Often overlooked by investors, German property in fact can give good returns especially in city centres like Berlin and Frankfurt where rental accommodations are in high demand.

1. Are there any restrictions on foreigners buying property in Germany?

No, there are no such restrictions. Any private person or corporation can buy real estate in Germany regardless of their nationality.

2. Apart from the purchase price, what are the other expenses when buying property in Germany?

a.) The Stamp Duty varies between 3.5% and 6.5 %, in the different federal states. In Berlin and Hessen (e.g. Frankfurt am Main), it is 6 %.

b.) Costs of notary and land registration depend on the value of the property. A purchaser should calculate between 1.2 and 2.5 % of the purchase price.

c.) Legal fees for accompanying the purchase are 1 % (+19 %VAT when applicable).

3. What are the holding costs and taxes as a foreign property owner in Germany?

German property is subject to real estate tax (Grundsteuer). It is basically a payment to the respective city, where the apartment or house is located, for providing the infrastructure. The tax base is the ‘assessed value’ (Einheitswert). This annually levied tax depends on several factors including location, size and use. It also depends on the German State (Bundesland) in which the property is located and is approximately 5 – 7 EUR/sqm/year. For a 1-bedroom apartment in Berlin, this will usually amount to about 100-250 Euro.

The owner also has to pay for his share in the costs of the building, namely an upfront payment on these costs called “commonhold contribution”. The majority of these costs (usually about 70-80%) can also be recovered from the tenant, if the apartment is rented out.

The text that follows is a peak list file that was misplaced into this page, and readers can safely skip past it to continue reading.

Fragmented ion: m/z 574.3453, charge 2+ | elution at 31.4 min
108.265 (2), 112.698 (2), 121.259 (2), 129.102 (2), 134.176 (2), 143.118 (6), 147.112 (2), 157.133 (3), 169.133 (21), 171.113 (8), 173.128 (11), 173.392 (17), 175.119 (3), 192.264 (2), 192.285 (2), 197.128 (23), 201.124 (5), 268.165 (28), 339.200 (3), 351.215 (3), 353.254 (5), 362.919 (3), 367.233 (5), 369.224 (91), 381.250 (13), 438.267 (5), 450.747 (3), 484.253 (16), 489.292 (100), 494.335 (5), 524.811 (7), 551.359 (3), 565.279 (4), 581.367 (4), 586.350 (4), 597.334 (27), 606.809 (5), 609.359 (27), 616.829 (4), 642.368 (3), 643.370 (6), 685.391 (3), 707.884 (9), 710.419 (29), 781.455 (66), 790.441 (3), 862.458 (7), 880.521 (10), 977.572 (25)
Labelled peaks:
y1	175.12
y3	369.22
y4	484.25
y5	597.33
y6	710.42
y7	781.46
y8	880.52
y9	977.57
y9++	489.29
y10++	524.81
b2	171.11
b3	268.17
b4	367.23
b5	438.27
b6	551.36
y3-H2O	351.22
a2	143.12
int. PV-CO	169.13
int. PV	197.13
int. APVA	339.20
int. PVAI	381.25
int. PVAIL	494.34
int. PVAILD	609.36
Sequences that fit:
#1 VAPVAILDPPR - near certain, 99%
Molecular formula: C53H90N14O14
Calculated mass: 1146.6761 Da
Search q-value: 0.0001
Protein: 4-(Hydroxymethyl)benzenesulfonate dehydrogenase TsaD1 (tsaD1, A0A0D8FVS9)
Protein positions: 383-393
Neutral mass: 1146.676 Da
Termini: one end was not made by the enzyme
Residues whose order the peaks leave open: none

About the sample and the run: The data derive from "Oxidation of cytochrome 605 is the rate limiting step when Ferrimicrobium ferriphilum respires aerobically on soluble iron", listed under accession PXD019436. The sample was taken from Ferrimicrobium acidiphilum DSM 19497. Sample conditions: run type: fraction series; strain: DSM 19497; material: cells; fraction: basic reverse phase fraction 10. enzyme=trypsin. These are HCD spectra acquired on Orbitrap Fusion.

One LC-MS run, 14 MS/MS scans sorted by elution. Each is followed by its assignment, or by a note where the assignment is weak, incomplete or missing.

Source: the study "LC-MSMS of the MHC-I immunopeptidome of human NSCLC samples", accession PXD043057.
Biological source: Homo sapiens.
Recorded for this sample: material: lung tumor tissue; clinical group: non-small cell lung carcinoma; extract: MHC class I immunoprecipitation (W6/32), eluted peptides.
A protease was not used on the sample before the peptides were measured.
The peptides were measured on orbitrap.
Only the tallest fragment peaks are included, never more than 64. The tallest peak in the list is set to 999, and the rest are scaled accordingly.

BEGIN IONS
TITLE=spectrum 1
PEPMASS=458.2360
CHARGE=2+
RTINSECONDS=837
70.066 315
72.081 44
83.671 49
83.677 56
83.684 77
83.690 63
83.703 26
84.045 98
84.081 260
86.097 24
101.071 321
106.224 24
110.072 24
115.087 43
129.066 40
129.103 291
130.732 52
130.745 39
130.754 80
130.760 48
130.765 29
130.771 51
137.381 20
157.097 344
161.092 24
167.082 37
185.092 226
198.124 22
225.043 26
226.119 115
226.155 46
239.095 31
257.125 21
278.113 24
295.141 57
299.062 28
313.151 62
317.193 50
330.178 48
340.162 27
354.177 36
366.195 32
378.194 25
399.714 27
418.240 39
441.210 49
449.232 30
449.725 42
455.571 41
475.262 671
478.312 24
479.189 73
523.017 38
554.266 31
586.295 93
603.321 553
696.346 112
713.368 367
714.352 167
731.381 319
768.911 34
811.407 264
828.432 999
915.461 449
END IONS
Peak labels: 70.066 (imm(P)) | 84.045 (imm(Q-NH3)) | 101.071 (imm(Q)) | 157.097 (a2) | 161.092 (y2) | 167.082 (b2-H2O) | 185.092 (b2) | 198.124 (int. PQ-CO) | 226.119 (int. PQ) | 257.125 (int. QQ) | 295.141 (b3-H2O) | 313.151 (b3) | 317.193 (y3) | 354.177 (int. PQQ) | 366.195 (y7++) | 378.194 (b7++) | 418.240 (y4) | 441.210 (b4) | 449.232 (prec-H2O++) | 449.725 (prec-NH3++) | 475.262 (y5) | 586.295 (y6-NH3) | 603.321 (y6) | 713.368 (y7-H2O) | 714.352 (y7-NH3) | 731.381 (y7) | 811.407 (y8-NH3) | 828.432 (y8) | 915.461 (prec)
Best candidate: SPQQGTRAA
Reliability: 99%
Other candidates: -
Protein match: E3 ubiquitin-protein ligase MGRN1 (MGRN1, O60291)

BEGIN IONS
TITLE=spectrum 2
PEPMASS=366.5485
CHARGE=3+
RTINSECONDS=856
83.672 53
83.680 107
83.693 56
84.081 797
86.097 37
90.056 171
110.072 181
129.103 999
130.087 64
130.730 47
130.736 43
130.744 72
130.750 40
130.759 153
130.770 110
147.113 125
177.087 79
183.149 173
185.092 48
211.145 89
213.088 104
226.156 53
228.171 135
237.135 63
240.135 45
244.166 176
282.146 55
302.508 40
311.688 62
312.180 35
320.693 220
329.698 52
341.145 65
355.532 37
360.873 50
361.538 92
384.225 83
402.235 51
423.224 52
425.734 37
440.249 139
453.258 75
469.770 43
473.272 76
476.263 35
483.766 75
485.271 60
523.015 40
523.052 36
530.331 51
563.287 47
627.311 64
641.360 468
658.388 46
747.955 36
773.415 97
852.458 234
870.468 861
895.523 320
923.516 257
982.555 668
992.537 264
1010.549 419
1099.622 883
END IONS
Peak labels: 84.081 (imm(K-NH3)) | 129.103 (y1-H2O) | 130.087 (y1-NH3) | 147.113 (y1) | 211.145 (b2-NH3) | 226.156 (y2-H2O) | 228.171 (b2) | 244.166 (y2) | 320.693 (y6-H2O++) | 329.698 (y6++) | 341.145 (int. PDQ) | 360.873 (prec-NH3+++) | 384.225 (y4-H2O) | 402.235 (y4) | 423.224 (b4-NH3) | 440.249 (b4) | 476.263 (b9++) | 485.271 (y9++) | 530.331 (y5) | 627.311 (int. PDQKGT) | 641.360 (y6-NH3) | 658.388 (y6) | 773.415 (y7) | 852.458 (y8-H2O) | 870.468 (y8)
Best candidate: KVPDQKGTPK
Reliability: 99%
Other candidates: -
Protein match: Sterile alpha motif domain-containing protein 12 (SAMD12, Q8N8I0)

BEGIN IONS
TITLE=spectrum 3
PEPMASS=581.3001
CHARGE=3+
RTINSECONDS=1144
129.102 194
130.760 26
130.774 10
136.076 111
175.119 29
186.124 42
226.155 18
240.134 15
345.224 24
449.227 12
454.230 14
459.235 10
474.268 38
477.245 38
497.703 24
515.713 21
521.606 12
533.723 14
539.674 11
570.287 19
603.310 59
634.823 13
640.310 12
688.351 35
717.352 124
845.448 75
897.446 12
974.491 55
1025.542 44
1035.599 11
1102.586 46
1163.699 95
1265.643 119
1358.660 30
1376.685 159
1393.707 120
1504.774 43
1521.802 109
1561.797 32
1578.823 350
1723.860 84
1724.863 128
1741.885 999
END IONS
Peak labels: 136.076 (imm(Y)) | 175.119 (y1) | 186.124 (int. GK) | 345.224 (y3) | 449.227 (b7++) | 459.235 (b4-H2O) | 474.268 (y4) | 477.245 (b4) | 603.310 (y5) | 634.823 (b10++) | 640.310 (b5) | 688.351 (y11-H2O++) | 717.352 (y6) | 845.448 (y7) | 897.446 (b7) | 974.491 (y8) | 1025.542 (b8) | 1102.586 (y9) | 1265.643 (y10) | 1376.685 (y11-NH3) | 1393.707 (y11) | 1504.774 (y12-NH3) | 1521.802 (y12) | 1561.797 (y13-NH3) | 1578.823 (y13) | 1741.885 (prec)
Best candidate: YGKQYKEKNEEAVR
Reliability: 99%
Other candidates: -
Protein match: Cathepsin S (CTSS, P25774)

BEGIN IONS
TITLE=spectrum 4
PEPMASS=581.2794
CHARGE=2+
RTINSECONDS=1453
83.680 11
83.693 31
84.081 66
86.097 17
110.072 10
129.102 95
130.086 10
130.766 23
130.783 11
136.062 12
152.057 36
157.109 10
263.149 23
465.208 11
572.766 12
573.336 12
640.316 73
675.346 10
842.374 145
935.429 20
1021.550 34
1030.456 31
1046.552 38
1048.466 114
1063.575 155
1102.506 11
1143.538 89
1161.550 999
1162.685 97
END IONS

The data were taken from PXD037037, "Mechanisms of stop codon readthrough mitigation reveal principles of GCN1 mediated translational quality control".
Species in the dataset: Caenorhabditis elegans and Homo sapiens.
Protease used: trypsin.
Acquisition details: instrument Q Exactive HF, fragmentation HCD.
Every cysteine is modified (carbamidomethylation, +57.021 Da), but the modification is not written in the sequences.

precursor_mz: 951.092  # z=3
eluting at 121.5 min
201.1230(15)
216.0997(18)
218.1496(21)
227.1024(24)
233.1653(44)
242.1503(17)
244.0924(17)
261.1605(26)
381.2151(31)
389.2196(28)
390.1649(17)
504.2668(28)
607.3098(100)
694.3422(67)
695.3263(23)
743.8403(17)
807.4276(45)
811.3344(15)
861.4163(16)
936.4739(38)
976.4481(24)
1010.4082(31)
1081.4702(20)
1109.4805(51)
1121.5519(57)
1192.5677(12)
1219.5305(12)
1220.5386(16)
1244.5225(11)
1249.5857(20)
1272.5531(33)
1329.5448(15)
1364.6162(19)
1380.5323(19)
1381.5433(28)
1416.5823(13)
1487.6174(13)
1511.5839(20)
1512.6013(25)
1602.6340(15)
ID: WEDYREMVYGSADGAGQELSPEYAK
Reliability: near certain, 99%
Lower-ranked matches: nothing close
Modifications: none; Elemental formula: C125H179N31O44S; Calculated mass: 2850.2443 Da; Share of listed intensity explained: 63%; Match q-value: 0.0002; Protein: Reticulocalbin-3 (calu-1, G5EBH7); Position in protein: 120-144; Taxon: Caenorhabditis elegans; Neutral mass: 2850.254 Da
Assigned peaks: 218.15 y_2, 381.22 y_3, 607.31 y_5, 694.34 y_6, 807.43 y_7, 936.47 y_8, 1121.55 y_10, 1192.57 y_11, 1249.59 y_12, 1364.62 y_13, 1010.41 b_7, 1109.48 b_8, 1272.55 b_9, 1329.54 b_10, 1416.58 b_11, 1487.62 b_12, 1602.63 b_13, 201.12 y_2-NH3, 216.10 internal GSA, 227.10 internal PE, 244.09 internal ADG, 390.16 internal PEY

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4. What are the usual terms and interest rate structures for financing a purchase in Germany?

The interest rates on bank loans vary in Germany, depending on the banks and their assessment of the client. Usually the interest rate in Germany is fixed for a 5, 10 or 15-year period. Currently, the interest rates are between 1 % and 3.5 % per year. Please note, however, if a buyer does not have financial ties to Germany, the choice of banks that give out loans to non-resident foreigners is limited and therefore the interest rate is often higher (3-3.5 %). Quite often, it is also necessary to open a German bank account for a loan to be granted.

5. What tax do I have to pay when selling a property in Germany?

For private investors, there are no property gains tax as such; profits from selling the apartment are part of the normal income.

The profits from the sale of properties held as a private asset (held by private person who has sold fewer than 3 properties in the last 5 years) are currently not taxed if the property was owned for over 10 years. Special exemptions apply if the apartment was used by the owners themselves.

This tax exemption is only applicable for privately owned and sold properties, not for those sold by commercial companies like a GmbH.

6. How long will it take until I officially own the property after signing the Sale & Purchase Agreement?

That depends on whether you invest in a building that still needs to be constructed or whether it is already built. The construction period is usually around 2.5 years. If you buy a pre-existing building, a change in ownership usually takes 3-6 months, after the signing of the Sale & Purchase contract. However, the buyer is already treated like an owner immediately after paying the full purchase price. This can be immediately after notarization if the parties choose a notary trust account. The reason for the long duration of the transfer of ownership lies in the registration procedure which takes a while.

7. What is the property purchase procedure in Germany?